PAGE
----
Neodymium magnets we sell are very strong. Handling them with care is necessary to prevent personal injuries, property damages and magnet damages.
Magnets the size of a 2 inch cube or larger can cause serious damage to fingers if caught between 2 magnets such as breaking bones or losing finger tips.
SMALL MAGNET WARNING NOTICE:
Small magnets pose a choking hazard and should never be swallowed or inserted into any part of the body. For safety purposes we include this warning to deter children from using/handling small magnets as they can be dangerous. Small magnets are considered a choking hazard that can result in death and should be treated as such. When confirming your order you the customer become fully responsible for the safety of children, animals and anyone else to come into contact with these magnets. Below is a diagram resembling the (Small Parts Cylinder) described in 16 CFR 1501.4 - Size requirements and test procedure. Please use this diagram to distinguish which magnets used would be classified as a (Small Magnet).
For more information, see the US Consumer Product Safety Commission’s News Release and Magnets Information Center webpages linked below.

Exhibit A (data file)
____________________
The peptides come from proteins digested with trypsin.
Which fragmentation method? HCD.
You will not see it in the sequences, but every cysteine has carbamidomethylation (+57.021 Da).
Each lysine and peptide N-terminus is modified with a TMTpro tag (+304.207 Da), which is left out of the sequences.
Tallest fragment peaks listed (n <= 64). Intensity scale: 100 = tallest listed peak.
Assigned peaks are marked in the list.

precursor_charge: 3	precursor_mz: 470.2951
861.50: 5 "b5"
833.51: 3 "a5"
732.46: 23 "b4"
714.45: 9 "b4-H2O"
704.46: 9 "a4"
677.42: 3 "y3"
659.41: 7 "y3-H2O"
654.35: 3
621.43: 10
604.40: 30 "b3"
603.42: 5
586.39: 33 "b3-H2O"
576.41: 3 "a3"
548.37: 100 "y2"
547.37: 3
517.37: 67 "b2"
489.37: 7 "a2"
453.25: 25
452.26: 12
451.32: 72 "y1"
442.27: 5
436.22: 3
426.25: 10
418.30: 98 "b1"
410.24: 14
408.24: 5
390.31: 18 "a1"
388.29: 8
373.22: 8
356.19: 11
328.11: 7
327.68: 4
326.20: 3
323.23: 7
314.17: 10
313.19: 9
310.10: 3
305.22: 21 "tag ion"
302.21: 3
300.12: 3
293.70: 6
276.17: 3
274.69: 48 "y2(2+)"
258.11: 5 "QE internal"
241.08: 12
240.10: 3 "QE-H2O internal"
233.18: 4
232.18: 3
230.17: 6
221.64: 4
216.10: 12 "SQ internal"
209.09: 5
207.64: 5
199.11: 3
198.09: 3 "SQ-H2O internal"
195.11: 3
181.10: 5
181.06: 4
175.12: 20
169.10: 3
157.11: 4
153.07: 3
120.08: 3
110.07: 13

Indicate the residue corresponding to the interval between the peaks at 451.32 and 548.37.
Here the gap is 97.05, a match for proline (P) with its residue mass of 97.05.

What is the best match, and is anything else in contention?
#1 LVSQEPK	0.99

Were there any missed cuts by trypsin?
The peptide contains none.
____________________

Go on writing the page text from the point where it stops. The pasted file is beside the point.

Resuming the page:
(a) 16 CFR Part 1240 - http://www.ecfr.gov/cgi-bin/retrieveECFR?gp=1&SID=271341d1457a4e3afc811d9609e87ac0&ty=HTML&h=L&mc=true&r=PART&n=pt16.2.1240
(b) News Release - http://www.cpsc.gov/en/Newsroom/News-Releases/2014/CPSC-Approves-Strong-Federal-Safety-Standard-for-High-Powered-Magnet-Sets-to-Protect-Children-and-Teenagers/
(c) Magnets Information Center - http://www.cpsc.gov/en/Safety-Education/Safety-Education-Centers/Magnets
|Office of Communications||Washington, D.C.|
|FOR IMMEDIATE RELEASE
November 10, 2011
|CPSC Media Contact: (301) 504-7908|
WASHINGTON, D.C. - An increasing number of incident reports to the U.S. Consumer Product Safety Commission (CPSC) indicate that high-powered magnets continue to be a safety risk to children. From toddlers to teens, children are swallowing these magnets and the consequences are severe.
Although the risk scenarios differ by age group, the danger is the same. When two or more magnets are swallowed, they can attract one another internally, resulting in serious injuries, such as small holes in the stomach and intestines, intestinal blockage, blood poisoning and even death.